According to Tony Movshon, the eye itself is very similar to a camera. In what ways?

  1. At the beginning of the discussion, Eric Kandel says that visual perception does not work as a camera works. This is discussed throughout the talk. What is meant by this? In what ways is vision not like how a camera works?
  2. According to Tony Movshon, the eye itself is very similar to a camera. In what ways?
  3. The seminal work of Hubel and Wiesel is discussed. What did Hubel and Wiesel do? Why did they do this work? What did they discover?
  4. What is a receptive field?
  5. What stimulus do photoreceptors in the retina respond to? What stimulus do cells in the early visual cortex respond to?
  6. What does Eric Kandel mean by hierarchical processing in the visual system? How does the work of Hubel and Wiesel demonstrate this principle?
  7. What do the researchers mean when they talk about localization of function in the visual system? Nancy Kanwisher discusses the evidence for this. What is the evidence that she presents?
  8. Pawan Sinha talks about the work he has done with blind children in India, named Project Prakash. What was the work his team did and why was it important in teaching us about how the visual system works? In other words, what did they discover about how newly sighted children see the world? Do they see the world in the same way as those with normal vision?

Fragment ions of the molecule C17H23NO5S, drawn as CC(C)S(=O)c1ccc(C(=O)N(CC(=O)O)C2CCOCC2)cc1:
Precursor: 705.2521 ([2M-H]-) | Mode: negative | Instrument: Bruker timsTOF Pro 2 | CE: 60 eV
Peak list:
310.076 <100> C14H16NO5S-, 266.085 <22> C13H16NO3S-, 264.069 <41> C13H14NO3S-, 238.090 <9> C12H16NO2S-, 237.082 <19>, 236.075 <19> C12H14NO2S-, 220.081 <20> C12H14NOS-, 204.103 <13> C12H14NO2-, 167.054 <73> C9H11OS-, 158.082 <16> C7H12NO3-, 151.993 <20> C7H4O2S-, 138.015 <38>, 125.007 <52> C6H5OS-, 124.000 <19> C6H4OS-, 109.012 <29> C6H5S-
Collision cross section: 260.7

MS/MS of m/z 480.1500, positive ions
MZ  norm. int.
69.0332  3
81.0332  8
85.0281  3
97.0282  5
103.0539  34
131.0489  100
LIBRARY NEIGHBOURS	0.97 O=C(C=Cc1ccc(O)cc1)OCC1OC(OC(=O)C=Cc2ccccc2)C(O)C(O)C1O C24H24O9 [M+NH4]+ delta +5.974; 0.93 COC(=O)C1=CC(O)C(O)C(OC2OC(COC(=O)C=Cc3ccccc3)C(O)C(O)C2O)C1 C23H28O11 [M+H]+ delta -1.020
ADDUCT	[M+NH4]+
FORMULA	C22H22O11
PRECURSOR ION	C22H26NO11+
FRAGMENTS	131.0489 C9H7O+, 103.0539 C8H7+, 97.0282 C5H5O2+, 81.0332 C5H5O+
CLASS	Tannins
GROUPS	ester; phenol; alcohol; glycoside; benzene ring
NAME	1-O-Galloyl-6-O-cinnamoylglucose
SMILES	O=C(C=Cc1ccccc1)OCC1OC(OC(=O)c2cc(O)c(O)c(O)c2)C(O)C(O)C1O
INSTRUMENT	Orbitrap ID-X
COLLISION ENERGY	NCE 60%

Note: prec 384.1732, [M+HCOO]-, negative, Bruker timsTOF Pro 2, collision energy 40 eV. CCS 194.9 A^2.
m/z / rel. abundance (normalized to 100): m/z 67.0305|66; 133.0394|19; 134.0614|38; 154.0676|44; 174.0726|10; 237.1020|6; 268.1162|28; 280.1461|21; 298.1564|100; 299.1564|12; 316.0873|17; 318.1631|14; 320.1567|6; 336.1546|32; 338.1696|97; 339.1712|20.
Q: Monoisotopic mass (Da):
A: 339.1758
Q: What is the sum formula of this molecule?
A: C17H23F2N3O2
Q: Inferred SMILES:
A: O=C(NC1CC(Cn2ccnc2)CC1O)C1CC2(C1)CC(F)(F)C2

9. Ted Adelson talks about how the brain is doing detective work on the incoming sensory signals and he uses a stimulus (the dalmatian dog) to illustrate this. Explain what he means when he says the brain is doing detective work. Why is the image on the retina ambiguous? What is the brain doing with that incoming ambiguous information?
  10. Pawan Sinha talks about “the programs for learning vision” in the context of his work with Project Prakash. Can these programs be activated later in life after infancy? What is the evidence for this that he presents?
  11. The researchers discuss the problem of creating computers that have vision. What are the problems? How does our visual system compare to the visual system of current computers with recognizing faces?
  12. Towards the end of the discussion, the researchers talk about how much of our visual system is genetically determined. Is everything determined genetically? What evidence is there for neural plasticity, or the brain changing due to experience and not to genetics?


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